Local retailers still ill-equipped for e-commerce: Study

Shoppers walking along the shops at Orchard Road on March 10, 2014.
Shoppers walking along the shops at Orchard Road on March 10, 2014.PHOTO: ST FILE

SINGAPORE - The average Singaporean retail company still makes 88 per cent of their sales through brick and mortar store fronts, a local study has found.

Only 3 per cent of sales were generated from e-commerce and mobile commerce, and another 3 per cent from overseas sales, according to research by the Singapore Productivity Centre (SPC) and DP Information Group.

This reflects a general trend of retailers having underdeveloped online capabilities despite globalisation and changes in the way consumers use technology.

The research was based on 215 respondents from the retail sector in Singapore, with 94 per cent representing small and medium-sized enterprises.

"The importance of going online for sales acquisition has been well documented. E-commerce business generation will continue to grow, but it looks painfully low at this point in time, based on our survey," said Mr Lincoln Teo, Chief Operating Officer of DP Information Group.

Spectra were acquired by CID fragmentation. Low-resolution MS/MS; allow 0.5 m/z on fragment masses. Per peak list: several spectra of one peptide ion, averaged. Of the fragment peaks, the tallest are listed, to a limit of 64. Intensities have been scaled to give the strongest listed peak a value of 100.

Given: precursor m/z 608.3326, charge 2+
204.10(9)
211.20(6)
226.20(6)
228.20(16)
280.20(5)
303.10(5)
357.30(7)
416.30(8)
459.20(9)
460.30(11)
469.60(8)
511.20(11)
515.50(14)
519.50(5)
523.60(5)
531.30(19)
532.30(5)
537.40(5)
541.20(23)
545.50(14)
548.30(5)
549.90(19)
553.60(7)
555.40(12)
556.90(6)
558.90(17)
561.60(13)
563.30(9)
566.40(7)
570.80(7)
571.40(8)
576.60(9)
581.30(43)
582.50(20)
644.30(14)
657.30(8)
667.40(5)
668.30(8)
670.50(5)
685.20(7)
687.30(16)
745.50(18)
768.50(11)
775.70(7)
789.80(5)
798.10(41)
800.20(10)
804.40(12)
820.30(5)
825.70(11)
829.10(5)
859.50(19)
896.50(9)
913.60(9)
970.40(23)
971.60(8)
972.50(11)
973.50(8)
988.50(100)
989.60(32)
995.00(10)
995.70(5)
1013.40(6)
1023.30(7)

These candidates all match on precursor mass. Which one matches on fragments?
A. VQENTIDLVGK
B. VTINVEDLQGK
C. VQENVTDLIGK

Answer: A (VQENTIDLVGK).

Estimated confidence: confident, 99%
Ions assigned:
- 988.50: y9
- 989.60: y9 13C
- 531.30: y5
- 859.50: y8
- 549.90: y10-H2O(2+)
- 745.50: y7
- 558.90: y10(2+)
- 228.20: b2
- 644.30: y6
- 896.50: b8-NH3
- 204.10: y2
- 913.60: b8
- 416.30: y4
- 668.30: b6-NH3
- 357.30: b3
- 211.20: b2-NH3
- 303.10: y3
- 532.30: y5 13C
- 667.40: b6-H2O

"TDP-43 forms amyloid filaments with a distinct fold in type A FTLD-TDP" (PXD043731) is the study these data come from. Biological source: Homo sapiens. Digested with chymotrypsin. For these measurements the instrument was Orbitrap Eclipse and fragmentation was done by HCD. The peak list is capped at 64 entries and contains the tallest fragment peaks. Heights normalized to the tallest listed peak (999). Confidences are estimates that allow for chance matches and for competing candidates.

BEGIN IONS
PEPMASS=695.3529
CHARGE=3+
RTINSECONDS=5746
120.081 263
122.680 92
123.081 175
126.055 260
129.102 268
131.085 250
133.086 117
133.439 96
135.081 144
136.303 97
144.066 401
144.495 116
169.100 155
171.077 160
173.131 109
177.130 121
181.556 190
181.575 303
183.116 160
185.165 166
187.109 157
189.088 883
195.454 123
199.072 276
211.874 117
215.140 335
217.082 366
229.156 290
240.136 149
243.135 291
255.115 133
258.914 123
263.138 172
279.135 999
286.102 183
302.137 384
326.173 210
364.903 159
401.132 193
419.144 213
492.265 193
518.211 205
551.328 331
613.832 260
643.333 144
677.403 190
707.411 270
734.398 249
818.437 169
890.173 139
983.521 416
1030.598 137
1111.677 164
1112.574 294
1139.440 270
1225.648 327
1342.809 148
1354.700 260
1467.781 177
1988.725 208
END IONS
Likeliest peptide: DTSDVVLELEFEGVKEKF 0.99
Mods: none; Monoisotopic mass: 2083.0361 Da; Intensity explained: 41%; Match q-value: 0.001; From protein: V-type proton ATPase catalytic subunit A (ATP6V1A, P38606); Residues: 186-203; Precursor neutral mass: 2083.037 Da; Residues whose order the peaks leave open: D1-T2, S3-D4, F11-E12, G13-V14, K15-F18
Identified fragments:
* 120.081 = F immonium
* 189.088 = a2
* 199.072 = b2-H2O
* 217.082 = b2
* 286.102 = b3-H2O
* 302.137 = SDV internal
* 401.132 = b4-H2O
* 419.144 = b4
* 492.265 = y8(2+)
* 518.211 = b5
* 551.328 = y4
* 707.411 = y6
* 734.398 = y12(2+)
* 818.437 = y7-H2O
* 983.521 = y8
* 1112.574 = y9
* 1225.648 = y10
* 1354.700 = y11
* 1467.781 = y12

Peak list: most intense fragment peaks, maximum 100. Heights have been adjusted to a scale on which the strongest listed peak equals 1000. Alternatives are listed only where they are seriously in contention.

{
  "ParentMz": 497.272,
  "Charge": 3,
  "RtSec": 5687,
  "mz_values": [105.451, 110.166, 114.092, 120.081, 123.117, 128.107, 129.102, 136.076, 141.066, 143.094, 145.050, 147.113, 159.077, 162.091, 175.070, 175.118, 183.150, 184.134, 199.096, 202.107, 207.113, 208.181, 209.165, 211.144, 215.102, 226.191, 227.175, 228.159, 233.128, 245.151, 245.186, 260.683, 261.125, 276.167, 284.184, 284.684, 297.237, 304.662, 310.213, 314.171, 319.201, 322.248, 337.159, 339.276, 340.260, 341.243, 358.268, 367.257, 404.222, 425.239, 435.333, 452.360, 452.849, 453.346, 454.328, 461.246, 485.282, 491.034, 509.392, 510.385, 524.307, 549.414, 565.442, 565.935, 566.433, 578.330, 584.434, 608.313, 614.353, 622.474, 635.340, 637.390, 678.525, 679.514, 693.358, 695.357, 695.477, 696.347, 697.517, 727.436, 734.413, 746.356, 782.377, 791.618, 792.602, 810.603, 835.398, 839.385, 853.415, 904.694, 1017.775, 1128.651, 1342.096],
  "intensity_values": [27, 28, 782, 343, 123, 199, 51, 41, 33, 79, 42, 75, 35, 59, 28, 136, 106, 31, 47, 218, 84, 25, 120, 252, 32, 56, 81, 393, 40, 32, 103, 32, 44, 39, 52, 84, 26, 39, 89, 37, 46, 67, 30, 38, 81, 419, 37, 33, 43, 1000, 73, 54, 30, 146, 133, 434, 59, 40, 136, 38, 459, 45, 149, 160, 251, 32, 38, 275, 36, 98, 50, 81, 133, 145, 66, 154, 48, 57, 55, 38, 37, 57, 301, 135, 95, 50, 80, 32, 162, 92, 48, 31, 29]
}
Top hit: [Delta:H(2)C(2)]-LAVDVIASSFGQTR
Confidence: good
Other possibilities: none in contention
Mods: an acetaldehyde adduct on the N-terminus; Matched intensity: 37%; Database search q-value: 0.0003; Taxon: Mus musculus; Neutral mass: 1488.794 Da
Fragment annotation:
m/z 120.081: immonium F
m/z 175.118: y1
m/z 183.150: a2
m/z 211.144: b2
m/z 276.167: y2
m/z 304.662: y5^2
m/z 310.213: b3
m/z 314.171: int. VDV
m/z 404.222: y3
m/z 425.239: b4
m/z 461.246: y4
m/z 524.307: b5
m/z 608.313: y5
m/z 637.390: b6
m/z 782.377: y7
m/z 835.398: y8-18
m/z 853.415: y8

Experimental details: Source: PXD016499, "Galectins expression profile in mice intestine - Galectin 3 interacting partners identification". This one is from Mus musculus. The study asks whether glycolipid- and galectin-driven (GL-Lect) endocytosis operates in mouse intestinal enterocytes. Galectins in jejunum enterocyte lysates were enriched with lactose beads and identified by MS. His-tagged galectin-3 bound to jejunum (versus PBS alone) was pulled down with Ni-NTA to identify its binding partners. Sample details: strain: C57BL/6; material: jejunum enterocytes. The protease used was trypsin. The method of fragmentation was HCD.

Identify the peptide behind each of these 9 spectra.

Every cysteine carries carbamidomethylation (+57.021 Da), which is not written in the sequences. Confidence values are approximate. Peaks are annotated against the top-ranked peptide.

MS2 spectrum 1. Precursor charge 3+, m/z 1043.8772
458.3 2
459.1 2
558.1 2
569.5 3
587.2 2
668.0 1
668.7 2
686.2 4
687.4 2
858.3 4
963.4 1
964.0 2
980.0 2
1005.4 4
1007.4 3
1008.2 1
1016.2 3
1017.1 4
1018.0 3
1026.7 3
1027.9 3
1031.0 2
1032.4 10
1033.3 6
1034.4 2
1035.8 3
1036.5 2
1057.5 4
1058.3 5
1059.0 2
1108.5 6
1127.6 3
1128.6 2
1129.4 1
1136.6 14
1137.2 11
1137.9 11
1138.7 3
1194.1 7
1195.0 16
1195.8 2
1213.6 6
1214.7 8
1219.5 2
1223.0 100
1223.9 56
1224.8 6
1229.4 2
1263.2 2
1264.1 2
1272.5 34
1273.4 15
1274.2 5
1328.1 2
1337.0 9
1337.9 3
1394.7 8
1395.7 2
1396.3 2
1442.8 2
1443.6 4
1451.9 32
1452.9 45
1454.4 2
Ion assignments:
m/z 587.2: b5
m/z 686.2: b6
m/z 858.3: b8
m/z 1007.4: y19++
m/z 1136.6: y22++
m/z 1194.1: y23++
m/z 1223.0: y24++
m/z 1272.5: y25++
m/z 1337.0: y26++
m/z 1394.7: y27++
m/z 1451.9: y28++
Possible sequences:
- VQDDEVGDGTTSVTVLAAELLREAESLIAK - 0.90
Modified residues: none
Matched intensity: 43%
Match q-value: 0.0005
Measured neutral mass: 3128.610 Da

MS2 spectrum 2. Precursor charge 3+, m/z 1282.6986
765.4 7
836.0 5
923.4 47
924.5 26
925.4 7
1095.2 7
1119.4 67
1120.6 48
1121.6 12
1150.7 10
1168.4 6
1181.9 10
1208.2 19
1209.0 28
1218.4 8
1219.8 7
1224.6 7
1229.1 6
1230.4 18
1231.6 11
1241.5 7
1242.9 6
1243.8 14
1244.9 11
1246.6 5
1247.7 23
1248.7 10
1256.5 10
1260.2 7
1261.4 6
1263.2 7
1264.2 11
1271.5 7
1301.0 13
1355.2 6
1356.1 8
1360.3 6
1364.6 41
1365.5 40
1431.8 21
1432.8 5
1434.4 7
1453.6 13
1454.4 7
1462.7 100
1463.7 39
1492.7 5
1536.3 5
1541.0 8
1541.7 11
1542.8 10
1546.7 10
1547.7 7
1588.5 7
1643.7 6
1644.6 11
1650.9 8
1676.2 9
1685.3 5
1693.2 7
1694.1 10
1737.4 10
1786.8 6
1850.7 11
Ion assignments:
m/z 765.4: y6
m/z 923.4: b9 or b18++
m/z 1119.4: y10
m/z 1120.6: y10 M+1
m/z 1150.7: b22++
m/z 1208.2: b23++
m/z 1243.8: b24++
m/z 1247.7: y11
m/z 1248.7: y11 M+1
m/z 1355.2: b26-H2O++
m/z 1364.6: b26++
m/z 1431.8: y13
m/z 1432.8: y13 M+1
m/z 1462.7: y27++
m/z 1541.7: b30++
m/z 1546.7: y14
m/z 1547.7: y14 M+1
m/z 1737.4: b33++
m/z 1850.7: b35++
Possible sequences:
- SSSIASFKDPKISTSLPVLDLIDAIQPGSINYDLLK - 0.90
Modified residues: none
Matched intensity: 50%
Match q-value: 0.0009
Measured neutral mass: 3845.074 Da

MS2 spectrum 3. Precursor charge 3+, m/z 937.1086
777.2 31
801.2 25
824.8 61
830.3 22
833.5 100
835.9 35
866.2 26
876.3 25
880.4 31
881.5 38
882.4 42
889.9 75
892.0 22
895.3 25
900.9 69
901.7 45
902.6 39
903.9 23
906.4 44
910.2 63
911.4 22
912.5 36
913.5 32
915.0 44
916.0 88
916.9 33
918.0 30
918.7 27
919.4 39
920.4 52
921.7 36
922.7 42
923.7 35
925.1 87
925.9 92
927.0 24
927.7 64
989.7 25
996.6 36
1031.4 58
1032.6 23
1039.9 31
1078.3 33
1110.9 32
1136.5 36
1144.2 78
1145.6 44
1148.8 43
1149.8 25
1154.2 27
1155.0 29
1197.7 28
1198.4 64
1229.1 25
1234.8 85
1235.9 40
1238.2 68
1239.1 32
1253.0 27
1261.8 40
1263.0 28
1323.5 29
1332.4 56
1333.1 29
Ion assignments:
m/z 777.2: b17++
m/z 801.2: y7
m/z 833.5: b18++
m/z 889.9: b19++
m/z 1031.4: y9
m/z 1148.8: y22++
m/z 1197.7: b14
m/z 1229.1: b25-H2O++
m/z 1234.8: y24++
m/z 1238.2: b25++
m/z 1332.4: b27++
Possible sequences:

"Because of our geographical closeness, it's easy for retailers to provide goods directly to clients. However, this focus on direct selling cripples our ability to understand the logistic strategy needed if we want to sell beyond the shores of Singapore."

Competition for market share is increasingly coming not only from other local retailers, but also from overseas brands as Internet shopping becomes increasingly convenient, said Mr Teo.

Sales volumes from e-commerce have remained relatively low for Singapore retailers, even though they are relying more on online advertising and social media platforms for marketing and branding. Online advertising grew from being the fifth most used method for raising brand awareness in 2014 to the second most used in 2015, with direct sales remaining the top method.

"It is important for retailers to reassess their existing concepts and ask themselves if they are still relevant," said Mr Bernard Ng, Senior Consultant at SPC. "Their product range needs to be sharpened, and calibrated to respond to the changing retail landscape."

Using examples from successful case studies and the best business practices of top firms in various retail sectors, SPC is organising a series of workshops with Boston Consulting Group to help local retailers improve their productivity and enable them to better address new challenges. These workshops will begin in mid-July.